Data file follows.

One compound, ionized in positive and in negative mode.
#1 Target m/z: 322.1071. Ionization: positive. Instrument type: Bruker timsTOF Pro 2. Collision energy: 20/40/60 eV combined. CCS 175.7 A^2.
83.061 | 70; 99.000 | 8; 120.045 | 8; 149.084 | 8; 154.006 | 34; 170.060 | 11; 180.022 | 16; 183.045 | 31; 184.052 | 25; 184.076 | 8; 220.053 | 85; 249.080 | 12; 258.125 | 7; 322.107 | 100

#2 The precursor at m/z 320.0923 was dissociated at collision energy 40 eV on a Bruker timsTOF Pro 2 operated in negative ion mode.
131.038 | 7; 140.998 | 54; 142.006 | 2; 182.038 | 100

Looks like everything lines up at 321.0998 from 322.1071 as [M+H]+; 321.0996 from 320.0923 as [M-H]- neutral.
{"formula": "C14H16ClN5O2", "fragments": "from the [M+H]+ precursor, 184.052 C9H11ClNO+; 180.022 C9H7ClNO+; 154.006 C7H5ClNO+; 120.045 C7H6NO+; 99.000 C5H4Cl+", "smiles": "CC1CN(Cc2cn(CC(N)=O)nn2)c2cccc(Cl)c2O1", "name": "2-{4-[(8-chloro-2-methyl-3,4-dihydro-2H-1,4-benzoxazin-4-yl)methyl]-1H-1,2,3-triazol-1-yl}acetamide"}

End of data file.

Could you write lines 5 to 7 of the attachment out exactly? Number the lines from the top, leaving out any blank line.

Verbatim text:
131.038 | 7; 140.998 | 54; 142.006 | 2; 182.038 | 100

Looks like everything lines up at 321.0998 from 322.1071 as [M+H]+; 321.0996 from 320.0923 as [M-H]- neutral.
{"formula": "C14H16ClN5O2", "fragments": "from the [M+H]+ precursor, 184.052 C9H11ClNO+; 180.022 C9H7ClNO+; 154.006 C7H5ClNO+; 120.045 C7H6NO+; 99.000 C5H4Cl+", "smiles": "CC1CN(Cc2cn(CC(N)=O)nn2)c2cccc(Cl)c2O1", "name": "2-{4-[(8-chloro-2-methyl-3,4-dihydro-2H-1,4-benzoxazin-4-yl)methyl]-1H-1,2,3-triazol-1-yl}acetamide"}